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2016 Comes With a Big Penalty for the Uninsured

The increased penalty may serve as an incentive for sign-ups

In 2015, the penalty for not having health insurance for a full 12 months was $325 or 2% of one’s income. This will change dramatically with the 2016 sign-up that starts November 1, when the penalty rises to $695 or 2.5% of taxable income.

The Associated Press notes that with subsidized customers now putting in an average of about $100 a month of their own money, a consumer would be able to get six months or more of coverage for $695 rather than owing that amount to the Internal Revenue Service (IRS) as a tax penalty. Backers of the law are urging the administration to hammer that home.

"Given that the penalty is larger, it does make sense to bring it up more frequently," said Ron Pollack, executive director of Families USA, a liberal advocacy group. "It's an increasing factor in people's decisions about whether or not to get enrolled."

"More and more, people are mentioning the sticks as well as the carrots," said Katherine Hempstead, director of health insurance coverage for the Robert Wood Johnson Foundation, a nonpartisan organization that has helped facilitate the insurance expansion under the Affordable Care Act. Hempstead says the message about penalties resonates with uninsured people, who are generally cash-strapped low- and middle-income workers. A lot of people cite it as the main reason for signing up, she said. "It's the law and they don't want to pay the penalty.”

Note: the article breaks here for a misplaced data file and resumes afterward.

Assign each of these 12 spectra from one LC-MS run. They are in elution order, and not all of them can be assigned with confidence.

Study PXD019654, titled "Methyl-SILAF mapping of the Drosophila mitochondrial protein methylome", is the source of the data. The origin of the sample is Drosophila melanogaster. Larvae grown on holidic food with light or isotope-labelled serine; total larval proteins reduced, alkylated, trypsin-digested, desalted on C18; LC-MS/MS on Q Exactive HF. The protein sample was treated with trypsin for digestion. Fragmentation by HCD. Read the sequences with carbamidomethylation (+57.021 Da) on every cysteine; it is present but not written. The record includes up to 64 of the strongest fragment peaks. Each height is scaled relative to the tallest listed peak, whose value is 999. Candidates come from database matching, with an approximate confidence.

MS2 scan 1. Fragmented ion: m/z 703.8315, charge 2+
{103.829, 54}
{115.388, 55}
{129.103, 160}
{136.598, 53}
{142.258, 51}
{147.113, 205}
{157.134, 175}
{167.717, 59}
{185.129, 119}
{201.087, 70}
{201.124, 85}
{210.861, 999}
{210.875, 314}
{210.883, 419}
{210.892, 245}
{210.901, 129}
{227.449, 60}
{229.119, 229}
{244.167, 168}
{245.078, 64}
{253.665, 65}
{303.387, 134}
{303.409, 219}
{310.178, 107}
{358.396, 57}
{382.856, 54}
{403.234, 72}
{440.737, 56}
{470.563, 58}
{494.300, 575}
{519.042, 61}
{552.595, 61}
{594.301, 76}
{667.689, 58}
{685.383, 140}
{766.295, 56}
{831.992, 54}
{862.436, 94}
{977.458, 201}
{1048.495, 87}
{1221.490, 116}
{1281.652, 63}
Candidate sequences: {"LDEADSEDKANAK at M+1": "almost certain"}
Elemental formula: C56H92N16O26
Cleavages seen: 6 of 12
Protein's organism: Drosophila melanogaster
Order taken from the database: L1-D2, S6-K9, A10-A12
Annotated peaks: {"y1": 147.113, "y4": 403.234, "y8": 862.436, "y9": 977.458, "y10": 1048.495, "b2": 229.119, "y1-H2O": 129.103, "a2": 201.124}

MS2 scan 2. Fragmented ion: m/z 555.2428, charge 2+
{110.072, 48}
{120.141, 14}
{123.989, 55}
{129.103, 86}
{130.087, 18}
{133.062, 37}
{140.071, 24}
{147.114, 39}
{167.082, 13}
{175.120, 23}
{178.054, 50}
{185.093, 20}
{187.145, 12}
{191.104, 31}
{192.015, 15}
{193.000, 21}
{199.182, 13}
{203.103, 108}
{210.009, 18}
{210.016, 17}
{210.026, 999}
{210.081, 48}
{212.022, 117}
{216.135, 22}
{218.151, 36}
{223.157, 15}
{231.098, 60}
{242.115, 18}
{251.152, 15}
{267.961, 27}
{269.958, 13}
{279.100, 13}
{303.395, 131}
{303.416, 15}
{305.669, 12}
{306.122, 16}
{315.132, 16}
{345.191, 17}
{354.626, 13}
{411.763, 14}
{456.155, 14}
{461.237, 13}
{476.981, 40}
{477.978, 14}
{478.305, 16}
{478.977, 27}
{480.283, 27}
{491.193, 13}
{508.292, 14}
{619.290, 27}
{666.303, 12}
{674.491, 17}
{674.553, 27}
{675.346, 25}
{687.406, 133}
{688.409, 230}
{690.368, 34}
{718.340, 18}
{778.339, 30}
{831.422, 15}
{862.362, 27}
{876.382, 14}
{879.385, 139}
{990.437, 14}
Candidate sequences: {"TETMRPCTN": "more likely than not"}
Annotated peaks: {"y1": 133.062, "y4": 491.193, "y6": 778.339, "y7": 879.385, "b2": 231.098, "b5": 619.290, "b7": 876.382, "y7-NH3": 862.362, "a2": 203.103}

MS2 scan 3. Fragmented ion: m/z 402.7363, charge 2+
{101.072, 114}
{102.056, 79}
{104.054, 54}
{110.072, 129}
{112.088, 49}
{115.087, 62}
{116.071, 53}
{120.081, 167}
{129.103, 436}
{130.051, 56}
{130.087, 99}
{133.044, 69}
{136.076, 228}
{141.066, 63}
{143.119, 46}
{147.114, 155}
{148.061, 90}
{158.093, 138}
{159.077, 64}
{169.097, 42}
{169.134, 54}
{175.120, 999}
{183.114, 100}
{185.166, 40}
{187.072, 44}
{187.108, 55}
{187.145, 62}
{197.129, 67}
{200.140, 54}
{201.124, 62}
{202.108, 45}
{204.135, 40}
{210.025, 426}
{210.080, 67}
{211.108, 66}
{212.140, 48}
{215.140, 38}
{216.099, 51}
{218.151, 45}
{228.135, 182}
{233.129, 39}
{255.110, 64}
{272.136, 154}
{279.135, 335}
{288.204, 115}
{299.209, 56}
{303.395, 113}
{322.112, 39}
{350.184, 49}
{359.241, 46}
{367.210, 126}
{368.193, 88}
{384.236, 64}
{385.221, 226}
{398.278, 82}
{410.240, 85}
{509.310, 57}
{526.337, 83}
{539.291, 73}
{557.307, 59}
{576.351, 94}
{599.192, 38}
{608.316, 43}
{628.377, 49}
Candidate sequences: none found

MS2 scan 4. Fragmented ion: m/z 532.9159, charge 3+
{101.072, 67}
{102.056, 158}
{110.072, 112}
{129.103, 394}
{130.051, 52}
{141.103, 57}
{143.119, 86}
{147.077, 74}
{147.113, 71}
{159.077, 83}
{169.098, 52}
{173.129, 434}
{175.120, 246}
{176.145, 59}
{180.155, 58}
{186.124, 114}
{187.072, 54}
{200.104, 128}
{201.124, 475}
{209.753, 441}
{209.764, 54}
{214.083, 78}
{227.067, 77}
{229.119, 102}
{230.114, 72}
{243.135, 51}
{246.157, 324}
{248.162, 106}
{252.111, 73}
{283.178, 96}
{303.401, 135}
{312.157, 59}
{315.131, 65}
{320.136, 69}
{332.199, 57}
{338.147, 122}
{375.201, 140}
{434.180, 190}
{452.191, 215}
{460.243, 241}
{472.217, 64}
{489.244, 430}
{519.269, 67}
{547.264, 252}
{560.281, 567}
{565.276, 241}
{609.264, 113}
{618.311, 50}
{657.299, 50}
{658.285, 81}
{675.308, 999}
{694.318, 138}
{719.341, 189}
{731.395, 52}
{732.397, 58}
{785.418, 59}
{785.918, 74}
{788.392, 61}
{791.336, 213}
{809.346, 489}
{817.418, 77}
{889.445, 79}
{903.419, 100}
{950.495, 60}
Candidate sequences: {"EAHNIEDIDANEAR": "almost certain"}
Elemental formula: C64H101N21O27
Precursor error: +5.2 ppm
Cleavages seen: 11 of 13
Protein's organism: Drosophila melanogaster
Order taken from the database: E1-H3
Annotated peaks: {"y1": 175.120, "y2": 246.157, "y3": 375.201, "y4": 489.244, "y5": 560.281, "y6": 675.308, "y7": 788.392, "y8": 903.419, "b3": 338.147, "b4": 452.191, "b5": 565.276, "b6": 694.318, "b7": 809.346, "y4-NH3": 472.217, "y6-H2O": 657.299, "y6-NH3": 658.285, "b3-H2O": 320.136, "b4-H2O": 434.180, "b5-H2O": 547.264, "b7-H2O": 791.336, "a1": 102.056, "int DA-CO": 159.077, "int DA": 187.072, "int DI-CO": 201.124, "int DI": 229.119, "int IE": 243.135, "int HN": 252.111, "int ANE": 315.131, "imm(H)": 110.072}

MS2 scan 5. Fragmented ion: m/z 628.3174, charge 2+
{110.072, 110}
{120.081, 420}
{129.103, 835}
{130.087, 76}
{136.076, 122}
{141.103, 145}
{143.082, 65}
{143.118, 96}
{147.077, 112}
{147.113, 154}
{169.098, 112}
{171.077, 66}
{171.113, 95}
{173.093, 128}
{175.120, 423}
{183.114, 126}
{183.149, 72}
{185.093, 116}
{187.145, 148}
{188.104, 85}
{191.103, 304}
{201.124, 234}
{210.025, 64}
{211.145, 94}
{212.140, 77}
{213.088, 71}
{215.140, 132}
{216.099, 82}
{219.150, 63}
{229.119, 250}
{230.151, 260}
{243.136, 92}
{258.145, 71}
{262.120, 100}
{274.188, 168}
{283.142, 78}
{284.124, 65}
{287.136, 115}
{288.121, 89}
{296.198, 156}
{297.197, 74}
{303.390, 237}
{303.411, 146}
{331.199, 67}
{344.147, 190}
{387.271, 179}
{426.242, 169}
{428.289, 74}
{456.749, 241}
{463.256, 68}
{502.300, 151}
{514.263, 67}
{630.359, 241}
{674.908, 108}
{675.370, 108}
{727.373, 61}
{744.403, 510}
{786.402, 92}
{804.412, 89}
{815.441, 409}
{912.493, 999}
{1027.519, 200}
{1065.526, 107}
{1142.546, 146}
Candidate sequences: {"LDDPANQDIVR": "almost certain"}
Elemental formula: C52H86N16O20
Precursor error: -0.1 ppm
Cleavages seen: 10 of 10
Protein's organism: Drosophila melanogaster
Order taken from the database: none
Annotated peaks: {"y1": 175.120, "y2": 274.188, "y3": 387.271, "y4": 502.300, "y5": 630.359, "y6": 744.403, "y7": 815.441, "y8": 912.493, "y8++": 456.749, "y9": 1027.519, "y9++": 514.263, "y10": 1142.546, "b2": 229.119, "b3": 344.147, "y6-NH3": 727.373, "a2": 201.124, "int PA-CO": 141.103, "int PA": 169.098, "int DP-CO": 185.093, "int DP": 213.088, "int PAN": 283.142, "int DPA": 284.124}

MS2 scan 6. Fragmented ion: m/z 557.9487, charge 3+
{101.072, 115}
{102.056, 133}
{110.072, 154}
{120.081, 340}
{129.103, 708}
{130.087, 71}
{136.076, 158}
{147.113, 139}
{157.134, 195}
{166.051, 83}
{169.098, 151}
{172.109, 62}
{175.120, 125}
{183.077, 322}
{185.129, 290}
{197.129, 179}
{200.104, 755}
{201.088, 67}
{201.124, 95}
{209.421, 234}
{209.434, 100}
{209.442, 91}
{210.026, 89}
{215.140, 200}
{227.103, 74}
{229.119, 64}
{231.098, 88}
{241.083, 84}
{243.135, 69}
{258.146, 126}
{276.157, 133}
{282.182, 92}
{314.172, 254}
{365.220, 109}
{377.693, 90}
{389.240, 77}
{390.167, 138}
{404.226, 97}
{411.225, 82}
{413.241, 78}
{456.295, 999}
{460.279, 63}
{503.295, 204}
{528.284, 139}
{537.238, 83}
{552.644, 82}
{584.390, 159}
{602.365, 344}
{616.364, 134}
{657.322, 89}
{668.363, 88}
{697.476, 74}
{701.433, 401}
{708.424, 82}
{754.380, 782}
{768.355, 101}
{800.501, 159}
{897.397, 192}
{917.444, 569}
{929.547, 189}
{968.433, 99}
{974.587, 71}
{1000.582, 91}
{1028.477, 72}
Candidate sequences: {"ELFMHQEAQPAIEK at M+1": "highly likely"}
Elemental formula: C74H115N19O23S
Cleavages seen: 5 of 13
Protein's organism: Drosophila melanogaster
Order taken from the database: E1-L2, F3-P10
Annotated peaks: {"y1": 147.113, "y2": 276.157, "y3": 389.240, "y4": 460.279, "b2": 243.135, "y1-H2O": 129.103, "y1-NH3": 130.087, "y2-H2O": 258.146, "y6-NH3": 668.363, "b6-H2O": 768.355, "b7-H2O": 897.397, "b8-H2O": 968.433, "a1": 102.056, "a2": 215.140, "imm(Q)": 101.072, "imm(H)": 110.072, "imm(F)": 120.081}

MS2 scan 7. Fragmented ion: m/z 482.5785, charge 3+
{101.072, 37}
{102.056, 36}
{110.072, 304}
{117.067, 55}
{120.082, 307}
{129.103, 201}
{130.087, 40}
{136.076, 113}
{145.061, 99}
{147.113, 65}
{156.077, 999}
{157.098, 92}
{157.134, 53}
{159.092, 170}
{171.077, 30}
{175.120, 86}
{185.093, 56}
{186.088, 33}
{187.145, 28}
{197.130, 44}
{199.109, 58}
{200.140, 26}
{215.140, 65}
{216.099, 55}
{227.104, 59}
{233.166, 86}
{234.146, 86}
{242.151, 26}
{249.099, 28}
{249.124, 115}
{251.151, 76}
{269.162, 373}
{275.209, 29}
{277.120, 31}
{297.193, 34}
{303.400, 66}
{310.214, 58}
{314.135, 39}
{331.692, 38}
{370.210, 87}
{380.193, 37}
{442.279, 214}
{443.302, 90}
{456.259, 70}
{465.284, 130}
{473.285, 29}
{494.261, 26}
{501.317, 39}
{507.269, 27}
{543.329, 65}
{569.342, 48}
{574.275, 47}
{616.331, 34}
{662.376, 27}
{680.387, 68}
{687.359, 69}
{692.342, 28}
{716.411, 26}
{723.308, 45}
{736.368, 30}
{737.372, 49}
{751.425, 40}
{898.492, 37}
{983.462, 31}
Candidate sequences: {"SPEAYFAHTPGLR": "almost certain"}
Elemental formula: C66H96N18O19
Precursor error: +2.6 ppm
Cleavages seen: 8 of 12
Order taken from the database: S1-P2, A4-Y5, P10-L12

The requirement that individuals get health insurance or face fines remains the most unpopular part of President Barack Obama's health care law, a prime target of Republican repeal efforts. It started at $95 or 1%% of income in 2014. The fact that it's up to $695 may take consumers by surprise.

Source: Associated Press, October 19, 2015.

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